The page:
More than a recounting of Dunham's accomplishments as a
dancer and choreographer, this biography is the first to examine
thoroughly her pioneering contributions to dance anthropology
and her commitment to humanizing society through the arts
||Founder of the first self-supporting
African American dance company, Dunham relied on her
fieldwork as an anthropologist to fundamentally change
modern dance. She shaped new dance techniques and
introduced other cultures to U.S. and European audiences
by fusing Caribbean and African-based movement with
ballet and modern dance.
Her revolutionary approaches
to dance and its connection to the world influenced a
generation of dancers, theatrical performers, and
scholars. She believes that dancing involves the
development of an entire person and that the rituals and
traditions of dance are integral to the study of culture.
Throughout her career, she has been a living model of the
socially responsible artist working to whet cultural appetites
and combat social injustice.
Building on Dunham's published memoirs--A Touch of
Innocence (1969; 1980) and Island Possessed (1969;
1994)--Joyce Aschenbrenner's multifaceted portrait blends
personal observations based on her own interactions with Dunham,
archival documents, and interviews with Dunham's colleagues,
students, and members of the Katherine Dunham Dance Company.
|Integrating these sources, Aschenbrenner
characterizes the social, familial, and cultural
environment of Dunham's upbringing and the intellectual
and artistic community she embraced at the University of
Chicago that laid the groundwork for her development as
a dancer, anthropologist, and humanitarian. The book
vividly depicts Dunham's and her dancers' touring
experiences and includes detailed descriptions of her
community cultural and educational programs in East St.
"Katherine Dunham: dancing a
Life is extremely important because there is no other book
available that adequately addresses this artist/anthropologist's
vast contribution to American culture. Although Dunham's impact
on American dance is as great as Martha Graham's, most
historians and critics have not given her work the attention it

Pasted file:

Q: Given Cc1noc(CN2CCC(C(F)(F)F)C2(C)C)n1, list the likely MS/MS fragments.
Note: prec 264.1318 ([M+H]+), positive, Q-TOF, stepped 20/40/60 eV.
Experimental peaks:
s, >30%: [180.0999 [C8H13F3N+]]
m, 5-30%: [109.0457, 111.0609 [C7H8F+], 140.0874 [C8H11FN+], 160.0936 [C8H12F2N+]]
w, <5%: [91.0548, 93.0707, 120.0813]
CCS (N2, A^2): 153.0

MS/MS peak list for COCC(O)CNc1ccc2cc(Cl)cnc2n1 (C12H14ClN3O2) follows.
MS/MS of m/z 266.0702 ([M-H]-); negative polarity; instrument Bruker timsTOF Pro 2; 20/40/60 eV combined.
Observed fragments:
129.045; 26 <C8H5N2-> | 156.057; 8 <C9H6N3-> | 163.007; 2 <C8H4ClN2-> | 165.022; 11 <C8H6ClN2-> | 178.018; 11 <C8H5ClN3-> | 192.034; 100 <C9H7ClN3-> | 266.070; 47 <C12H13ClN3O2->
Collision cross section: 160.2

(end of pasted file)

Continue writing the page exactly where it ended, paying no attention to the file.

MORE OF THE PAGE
so richly deserves. Joyce Aschenbrenner's deeply researched book
is a treasure trove of new information and a labor of love and
Malone, author of
Steppin' on the Blues
||"This anthropological biography is a
unique labor of love celebrating the roles and
contributions of Katherine Dunham. For almost thirty
years, Joyce Aschenbrenner, herself an established
anthropologist, has been personally and professionally
involved with ms. Dunham and Dunham Company programs.
Thus, the usual participant-observation fieldwork
methodologies and directed and nondirected interviews
employed by anthropologists have been enriched by
Aschenbrenner's long-term, multifaceted experiences.
"This long-awaited biography contributes
greatly to understanding of this powerful African American woman,
her pioneer work in dance anthropology, and her continuing efforts
to use the arts to challenge injustice whenever possible."
--Charlotte J. Frisbie,
professor emeritus of anthropology at Southern Illinois University
|The Wisdom of Katherine Dunham
I used to want the words
"She tried." on
my tombstone. Now I want "She did it."
If you dance, you dance because you
have to. Every dancer hurts, you know.
Go within every day and find the inner strength so
that the world will not blow your candle out.
The best career advice given to the young is:
"Find out what you like doing best and
get someone to pay you for doing it."
I always believed that if you set out to
be successful, then you already were.
I wasn't concerned about the hardships, because
I always felt I was doing what I had to do, what
I wanted to do and what I was destined to do.
We weren't pushing Black is
beautiful. We just showed it.
* * *
Aschenbrenner, professor emerita of anthropology at Southern Illinois
University at Edwardsville, is the author of Katherine Dunham: Reflections on
the Social and Political Contexts of Afro-American Dance and Lifelines:
Black Families in Chicago. She is coeditor of The Processes of Urbanism:
A Multidisciplinary Approach and acting curator and education coordinator of
the Katherine Dunham Museum.
Illinois Press 1325 South Oak Street, Champaign, IL 61820
Fax: (217) 244-8082
* * *
Selections from the Katherine Dunham Collection at the Library of
The Katherine Dunham Collection
consists of materials purchased from the archives of the Dunham
Centers in East St. Louis, Illinois, and is made possible through a
grant from the Doris Duke Charitable Foundation. The Collection
comprises 1,694 items in a variety of video/motion picture formats.
It documents many aspects of Dunham’s dance career: her work as a
choreographer, her dance technique and teaching method, various of
her performances and productions, and her anthropological analysis
of the dance and ritual of the African diaspora. The Collection also
testifies to her global activism and leadership in the field of